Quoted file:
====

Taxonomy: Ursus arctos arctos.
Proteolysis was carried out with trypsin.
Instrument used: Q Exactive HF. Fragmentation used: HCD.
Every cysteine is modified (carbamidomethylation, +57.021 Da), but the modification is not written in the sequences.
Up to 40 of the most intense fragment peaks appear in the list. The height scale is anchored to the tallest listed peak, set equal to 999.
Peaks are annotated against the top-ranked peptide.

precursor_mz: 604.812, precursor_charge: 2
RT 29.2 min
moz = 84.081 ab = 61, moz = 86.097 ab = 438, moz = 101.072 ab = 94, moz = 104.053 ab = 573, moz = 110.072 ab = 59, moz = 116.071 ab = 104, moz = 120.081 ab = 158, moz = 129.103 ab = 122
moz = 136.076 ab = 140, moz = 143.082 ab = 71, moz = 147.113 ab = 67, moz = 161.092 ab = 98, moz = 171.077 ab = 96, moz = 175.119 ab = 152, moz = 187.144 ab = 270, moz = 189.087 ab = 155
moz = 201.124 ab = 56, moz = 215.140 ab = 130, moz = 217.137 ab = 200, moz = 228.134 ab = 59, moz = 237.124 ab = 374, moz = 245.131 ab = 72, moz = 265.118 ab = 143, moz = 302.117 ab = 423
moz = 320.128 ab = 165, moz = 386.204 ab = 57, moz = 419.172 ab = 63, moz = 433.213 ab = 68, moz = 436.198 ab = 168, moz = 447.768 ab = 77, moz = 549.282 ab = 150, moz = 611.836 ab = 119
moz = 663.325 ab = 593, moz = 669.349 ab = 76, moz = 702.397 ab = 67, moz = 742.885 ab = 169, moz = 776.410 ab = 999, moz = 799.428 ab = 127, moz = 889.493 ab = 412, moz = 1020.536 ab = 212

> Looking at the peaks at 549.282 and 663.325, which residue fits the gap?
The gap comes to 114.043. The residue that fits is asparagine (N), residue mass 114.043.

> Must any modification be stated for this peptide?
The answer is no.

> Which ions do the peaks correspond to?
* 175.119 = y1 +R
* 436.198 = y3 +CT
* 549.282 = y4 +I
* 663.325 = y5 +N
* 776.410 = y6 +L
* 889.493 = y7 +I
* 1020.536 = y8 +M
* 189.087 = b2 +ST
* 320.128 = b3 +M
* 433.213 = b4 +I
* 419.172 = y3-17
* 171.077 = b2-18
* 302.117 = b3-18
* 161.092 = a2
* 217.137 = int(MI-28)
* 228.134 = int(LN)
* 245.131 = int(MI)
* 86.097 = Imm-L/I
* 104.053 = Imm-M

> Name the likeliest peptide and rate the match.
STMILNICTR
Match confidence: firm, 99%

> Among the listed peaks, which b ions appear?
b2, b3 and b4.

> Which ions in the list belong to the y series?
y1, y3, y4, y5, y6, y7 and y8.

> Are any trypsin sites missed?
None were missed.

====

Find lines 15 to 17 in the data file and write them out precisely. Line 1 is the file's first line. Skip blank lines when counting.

The gap comes to 114.043. The residue that fits is asparagine (N), residue mass 114.043.

> Must any modification be stated for this peptide?
The answer is no.